Carving Out the Allure of the Products



This year, I traveled around East Asia and Europe many times, so I got lots of input during my travels. The development of China in particular surprised me. The quality of their products was astonishing, the application of IT to their daily lives was aggressive and forward-looking. In addition, they’re coming up with ideas by taking into consideration the user’s point of view, creating eye-opening designs, and the direction of their products is now moving in the same direction as Japan’s. There are more attractive products now.

Yet, the quality, specs and technology of Japanese products are still among the world’s best. However, these days Japanese companies might be overly sensitive to their users’ opinions. It seems they’re obsessed by the market. That is, they are focusing on function or specs to satisfy their users. Because of this, product itself is unattractive and mediocre. You can say it’s ‘an excellent tool,’ but it’s not unique and instead becomes uninteresting.

What is the goal of product making in Japan? That’s a bit open to question. Isn’t the goal to achieve functionality and specs, and to satisfy various users’ needs?
For example, when it comes to cameras, the aim of technical achievement becomes a measure of the product’s completion. That’s OK in a way. I don’t want to negate the importance of high functionality and specs because people always want new specs for their movie equipment. But most of those products don’t reflect the users/creators’ feelings or their taste, I feel.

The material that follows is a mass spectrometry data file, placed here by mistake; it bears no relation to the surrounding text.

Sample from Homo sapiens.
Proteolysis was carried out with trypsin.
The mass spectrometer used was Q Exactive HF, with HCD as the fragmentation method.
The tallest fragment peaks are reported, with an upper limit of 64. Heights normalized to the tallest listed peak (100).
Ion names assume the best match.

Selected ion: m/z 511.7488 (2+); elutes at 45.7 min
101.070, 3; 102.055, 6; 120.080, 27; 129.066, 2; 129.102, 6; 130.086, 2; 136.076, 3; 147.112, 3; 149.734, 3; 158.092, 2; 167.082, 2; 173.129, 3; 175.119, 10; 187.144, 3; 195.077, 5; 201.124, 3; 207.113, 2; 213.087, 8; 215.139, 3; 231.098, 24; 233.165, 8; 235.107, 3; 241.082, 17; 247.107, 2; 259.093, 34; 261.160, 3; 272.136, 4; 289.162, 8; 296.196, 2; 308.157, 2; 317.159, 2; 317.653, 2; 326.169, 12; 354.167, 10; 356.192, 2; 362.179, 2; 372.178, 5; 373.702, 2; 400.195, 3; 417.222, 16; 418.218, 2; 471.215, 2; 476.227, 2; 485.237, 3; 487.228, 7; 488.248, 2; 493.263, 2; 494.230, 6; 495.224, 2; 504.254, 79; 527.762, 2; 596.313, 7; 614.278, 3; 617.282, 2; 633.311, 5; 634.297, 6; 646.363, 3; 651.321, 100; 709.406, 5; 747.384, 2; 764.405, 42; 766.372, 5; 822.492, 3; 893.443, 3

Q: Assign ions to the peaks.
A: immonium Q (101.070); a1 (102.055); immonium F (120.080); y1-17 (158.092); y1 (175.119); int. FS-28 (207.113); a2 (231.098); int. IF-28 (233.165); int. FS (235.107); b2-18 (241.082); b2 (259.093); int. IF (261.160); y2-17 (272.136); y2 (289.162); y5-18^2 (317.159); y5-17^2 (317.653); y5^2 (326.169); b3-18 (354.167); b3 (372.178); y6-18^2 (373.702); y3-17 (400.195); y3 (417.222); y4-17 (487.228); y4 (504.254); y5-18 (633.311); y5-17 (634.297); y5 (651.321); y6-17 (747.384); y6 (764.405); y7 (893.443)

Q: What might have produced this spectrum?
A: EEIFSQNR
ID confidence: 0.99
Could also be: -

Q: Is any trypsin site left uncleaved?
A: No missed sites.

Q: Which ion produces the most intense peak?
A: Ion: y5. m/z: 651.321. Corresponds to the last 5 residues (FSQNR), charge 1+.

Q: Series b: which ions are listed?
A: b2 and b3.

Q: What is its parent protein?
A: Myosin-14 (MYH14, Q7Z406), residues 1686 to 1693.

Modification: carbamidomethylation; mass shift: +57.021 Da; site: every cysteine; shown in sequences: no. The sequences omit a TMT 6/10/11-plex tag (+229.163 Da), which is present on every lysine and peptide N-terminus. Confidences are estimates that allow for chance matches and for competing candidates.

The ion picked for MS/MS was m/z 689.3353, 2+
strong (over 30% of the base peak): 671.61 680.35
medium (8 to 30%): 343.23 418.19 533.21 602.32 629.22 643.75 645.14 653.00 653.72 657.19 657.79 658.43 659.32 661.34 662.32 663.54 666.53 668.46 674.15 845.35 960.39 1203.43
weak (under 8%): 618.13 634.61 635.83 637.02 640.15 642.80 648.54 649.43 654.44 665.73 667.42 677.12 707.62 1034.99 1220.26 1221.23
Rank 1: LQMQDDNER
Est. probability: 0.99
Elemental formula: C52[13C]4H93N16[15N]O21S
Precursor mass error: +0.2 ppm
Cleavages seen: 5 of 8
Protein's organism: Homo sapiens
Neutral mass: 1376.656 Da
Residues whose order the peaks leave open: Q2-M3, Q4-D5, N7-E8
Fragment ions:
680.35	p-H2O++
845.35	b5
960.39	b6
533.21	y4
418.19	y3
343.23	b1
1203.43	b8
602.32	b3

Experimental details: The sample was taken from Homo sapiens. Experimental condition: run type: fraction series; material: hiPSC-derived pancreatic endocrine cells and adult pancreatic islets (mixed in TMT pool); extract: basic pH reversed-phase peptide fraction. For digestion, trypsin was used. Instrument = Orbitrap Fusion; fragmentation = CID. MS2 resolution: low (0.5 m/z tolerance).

The products that are used to create something become part of that creator’s style through continuous use. So it’s significant that they like those products. If technical achievement were the only goal, it would be expendable…

This September, ARRI (Arnold & Richter) celebrated its 100th anniversary, and commemoration parties were held all over the world in Europe, Asia and Holloywood. I saw the company being celebrated by the world’s filmmakers. Of course, there are great products from other makers, but the celebration proved how big the presence of ARRI is in the movie industry. Their products, which continue to be part of the movie-making industry, reflect both pride and trust, and serve to solidify their position in the business. Plus, since many people are involved on set in proportion to the scale of production, what is more important than multiple functions or diversity is simplicity and ease of use, something that makes people want to use a particular camera. ARRI is well aware of this.

ARRI has continued to make an effort ‘to carve out the allure of the products,’ which is the most important thing when designing a product. Have Japanese companies lost sight of this process somewhere along the way? Are they forgetting what is most important? It looks like the allure of Japanese products is fading, so I hope Japanese companies will return to their original approach to product making, which used to be their specialty before products from other nations started developing and surpassing them.